One of the main aims of the Primate and Primate Project is to evaluate the nature and extent of human-wildlife conflict within the Soutpansberg Mountains. This information helps us develop strategies to mitigate human-wildlife conflict.
Interviews with local farmers and community members indicated that brown hyaenas are sometimes being persecuted in this area because they are perceived as a threat to livestock. However brown hyaenas are primarily scavengers and seldom kill livestock. Many people living in a nearby community had negative perceptions about hyaenas, often because they were scared of them or associated hyaenas with witchcraft. Other evidence indicating that brown hyaenas are facing challenges came from camera trap images of hyaenas with snares on them or hyaenas with missing limbs, probably from snaring.
Local interviews and communication with the Endangered Wildlife Trust’s Roadkill Mitigation Project Coordinator, Wendy Collinson, indicated that brown hyaenas and other predators are sometimes the victim of traffic collisions. Hyaena carcasses found on roads are sometimes missing body parts as these are taken for use in traditional medicine (Photo: Wendy Collinson).
Unfortunately there is a great deal of misconceptions about hyaenas and this is often responsible for their persecution. We decided it was about time to educate people and change attitudes towards brown hyaenas which led to Hyena time, a children’s book written for local school children.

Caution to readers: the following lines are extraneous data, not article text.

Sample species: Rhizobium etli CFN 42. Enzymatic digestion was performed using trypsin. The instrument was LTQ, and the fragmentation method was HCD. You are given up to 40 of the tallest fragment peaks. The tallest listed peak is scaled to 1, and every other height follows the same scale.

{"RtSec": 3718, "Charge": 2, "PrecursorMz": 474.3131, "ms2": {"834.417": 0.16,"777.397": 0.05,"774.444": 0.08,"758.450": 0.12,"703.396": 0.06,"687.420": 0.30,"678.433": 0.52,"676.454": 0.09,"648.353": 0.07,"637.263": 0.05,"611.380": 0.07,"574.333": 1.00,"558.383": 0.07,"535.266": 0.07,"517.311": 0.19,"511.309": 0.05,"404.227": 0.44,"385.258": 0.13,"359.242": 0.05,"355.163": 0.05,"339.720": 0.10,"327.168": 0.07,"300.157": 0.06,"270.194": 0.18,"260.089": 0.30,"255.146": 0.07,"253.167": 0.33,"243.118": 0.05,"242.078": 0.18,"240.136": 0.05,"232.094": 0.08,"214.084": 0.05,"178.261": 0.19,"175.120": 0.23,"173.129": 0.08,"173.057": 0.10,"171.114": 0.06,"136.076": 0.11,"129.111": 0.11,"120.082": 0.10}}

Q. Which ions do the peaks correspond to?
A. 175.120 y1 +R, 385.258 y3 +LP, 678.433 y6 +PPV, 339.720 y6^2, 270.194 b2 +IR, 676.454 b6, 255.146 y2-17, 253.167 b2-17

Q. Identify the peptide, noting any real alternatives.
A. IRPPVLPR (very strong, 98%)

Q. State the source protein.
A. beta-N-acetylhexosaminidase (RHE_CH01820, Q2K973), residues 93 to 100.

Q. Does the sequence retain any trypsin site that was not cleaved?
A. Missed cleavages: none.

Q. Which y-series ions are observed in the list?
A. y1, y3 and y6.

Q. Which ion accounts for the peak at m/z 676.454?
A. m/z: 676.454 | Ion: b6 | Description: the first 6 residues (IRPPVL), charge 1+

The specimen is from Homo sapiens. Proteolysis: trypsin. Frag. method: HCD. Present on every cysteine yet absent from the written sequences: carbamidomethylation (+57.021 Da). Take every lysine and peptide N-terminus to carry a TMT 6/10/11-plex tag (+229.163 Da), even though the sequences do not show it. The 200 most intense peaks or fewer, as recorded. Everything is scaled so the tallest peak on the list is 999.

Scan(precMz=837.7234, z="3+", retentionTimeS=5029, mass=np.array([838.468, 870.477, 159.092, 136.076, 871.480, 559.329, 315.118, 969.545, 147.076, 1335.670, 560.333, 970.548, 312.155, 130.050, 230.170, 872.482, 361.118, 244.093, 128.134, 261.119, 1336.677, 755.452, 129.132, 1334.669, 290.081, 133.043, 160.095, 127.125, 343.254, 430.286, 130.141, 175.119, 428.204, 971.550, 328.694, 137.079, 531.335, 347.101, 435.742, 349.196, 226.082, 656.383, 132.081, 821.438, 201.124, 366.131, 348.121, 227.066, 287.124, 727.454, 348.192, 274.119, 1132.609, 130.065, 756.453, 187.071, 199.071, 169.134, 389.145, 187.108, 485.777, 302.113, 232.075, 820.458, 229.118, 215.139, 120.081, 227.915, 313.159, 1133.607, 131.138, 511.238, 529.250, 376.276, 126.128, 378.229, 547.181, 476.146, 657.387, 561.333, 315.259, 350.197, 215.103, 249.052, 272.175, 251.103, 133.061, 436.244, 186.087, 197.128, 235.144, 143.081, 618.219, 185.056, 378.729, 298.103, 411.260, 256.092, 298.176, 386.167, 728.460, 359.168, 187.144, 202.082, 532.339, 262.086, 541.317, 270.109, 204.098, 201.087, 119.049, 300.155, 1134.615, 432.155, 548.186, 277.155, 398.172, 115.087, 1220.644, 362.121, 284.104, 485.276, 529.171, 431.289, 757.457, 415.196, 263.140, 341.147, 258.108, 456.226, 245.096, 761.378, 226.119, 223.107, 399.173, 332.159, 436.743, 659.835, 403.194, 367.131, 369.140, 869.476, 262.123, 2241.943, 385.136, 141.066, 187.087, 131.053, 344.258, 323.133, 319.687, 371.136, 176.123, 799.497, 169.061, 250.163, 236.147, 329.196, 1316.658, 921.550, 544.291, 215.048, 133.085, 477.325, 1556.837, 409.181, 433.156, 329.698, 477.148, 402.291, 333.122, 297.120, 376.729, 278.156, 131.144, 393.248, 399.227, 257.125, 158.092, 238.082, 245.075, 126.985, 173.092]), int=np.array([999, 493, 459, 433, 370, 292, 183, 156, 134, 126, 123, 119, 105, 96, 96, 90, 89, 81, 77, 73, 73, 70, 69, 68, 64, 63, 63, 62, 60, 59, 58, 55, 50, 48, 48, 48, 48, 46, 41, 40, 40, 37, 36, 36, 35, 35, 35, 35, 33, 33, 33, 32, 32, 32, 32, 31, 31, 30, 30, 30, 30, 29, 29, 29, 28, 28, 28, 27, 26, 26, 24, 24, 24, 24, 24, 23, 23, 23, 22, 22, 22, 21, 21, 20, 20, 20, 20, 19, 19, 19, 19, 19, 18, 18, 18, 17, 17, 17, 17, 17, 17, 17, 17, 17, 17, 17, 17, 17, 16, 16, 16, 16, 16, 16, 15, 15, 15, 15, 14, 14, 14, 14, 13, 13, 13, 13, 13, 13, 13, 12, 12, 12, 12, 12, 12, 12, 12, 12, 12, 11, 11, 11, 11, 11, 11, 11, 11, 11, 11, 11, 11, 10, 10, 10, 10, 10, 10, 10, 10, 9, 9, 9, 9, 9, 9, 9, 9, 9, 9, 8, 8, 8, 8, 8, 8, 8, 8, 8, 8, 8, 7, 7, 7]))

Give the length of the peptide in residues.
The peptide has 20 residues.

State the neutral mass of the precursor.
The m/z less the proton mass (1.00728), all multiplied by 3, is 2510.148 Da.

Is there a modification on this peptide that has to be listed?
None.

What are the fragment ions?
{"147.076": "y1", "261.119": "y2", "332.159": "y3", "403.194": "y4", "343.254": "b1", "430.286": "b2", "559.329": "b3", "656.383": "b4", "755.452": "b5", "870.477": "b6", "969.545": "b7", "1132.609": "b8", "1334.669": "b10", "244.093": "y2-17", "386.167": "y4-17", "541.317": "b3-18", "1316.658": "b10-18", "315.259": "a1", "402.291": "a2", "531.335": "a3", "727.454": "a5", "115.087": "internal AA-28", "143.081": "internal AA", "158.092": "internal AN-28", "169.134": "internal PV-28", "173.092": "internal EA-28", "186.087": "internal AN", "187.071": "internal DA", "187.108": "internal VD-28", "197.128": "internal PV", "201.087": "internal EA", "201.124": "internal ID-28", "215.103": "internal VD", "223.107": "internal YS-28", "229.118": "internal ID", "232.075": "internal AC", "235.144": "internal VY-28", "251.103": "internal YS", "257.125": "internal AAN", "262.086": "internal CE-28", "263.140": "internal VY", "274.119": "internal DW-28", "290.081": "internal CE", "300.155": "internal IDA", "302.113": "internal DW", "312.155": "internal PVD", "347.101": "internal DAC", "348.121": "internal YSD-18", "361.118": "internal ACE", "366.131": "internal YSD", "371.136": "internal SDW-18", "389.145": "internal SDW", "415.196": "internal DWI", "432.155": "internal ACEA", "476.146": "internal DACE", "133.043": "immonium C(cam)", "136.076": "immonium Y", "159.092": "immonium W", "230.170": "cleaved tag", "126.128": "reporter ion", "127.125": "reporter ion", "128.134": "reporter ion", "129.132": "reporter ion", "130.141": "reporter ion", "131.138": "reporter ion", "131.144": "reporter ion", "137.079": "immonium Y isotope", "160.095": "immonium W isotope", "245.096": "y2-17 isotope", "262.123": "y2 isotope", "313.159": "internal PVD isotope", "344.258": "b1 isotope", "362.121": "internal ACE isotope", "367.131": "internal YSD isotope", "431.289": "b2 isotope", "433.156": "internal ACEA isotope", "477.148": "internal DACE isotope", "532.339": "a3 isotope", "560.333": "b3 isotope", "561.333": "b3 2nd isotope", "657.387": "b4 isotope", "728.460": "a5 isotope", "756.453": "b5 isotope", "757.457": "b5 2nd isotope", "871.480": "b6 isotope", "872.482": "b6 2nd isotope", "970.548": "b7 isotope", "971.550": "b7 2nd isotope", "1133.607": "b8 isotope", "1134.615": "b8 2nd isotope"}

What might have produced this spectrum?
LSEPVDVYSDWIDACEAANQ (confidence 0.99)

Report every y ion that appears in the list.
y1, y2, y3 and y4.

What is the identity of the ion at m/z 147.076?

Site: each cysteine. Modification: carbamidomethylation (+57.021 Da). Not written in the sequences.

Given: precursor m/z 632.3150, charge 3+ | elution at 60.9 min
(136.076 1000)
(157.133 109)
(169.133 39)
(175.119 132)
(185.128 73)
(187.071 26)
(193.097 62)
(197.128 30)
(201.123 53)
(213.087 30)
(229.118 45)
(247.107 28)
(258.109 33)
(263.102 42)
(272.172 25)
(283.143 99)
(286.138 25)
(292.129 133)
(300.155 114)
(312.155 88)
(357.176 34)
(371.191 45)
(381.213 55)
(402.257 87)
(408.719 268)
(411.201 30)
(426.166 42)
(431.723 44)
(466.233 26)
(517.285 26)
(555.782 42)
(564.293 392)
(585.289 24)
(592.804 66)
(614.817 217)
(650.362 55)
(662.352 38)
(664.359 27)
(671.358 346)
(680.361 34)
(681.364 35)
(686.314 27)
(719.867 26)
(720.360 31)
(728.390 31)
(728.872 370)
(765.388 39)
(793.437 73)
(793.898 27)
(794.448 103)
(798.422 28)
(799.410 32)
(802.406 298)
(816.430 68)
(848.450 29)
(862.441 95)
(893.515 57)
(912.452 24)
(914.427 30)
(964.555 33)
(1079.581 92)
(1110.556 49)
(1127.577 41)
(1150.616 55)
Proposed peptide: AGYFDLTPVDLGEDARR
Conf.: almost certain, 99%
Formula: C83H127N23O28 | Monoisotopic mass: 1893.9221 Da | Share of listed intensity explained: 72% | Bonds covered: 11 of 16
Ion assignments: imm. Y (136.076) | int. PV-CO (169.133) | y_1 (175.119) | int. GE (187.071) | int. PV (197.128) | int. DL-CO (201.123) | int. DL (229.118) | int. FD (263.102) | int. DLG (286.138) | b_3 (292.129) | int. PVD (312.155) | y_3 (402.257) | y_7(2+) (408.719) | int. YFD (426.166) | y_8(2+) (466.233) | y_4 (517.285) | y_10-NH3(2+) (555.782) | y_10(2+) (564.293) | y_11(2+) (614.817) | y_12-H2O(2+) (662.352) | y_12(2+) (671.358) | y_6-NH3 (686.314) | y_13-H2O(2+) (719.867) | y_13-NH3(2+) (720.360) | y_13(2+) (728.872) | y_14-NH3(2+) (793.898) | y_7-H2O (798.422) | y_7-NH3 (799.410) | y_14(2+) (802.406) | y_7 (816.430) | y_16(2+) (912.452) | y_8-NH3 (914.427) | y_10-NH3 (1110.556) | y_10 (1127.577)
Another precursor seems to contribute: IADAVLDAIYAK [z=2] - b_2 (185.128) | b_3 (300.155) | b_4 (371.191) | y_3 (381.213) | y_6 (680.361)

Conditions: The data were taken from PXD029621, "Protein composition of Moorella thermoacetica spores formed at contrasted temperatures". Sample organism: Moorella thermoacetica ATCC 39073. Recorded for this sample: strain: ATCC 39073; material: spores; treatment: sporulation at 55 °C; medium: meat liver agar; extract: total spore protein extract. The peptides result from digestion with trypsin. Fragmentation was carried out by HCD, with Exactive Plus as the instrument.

Katy Williams secured funding from the Earthwatch Shulman Award 2013 – 2014 to fund the production of a children’s book about brown hyaenas. The book also aimed to discuss how research on brown hyaenas is conducted. Early in 2014 Katy started illustrating the book and writing the story.
Hyena time was translated into four local languages – English, Afrikaans, se Sotho and Venda. A teacher’s guide was produced to accompany the book and help educators link the story with the national curriculum.
In August we received the finished books back from the printers. Research assistants helped to package letters, teachers’ guides and class sets of the book together for distribution to ten local schools and one creche.
We wanted to ensure that the books were distributed to schools located in areas where brown hyaenas live. A large camera trapping project on brown hyaena density and distribution enabled us to select hot spots.
Some of the schools that received books were very rural. Several of the schools had few resources and little or no environmental education.
Handing out books in Venda to a rural school.
Several of the schools that received books are involved with the WESSA Eco-schools programme (http://www.wessa.org.za/what-we-do/eco-schools.htm), which we support through our Earthwatch project. Judy van Schalkwyk, the WESSA Eco-schools Provincial Programme Manager for Limpopo North and Blouberg, enabled this connection.
The book has had a great reception so far. We hope that the story will make a long term impact to change attitudes and educate young people to appreciate animals in their area.
We are planning on making the book internationally available through Amazon.com soon. Please keep following the blog and Facebook page for updates on this and please contact Katy Williams (firstname.lastname@example.org) directly for any additional information on Hyena time.
The production of this book would not have been possible without funding from the Earthwatch Shulman Award. Katy would like to thank Judy van Schalkwyk, Sam Williams, Noeks Cilliers, Aluwani Nengovhela, Silas Lemekwana, Annaline Smit, Sophie Tuppen and Arrow Printers for their help with the production of the book and the teacher’s guide.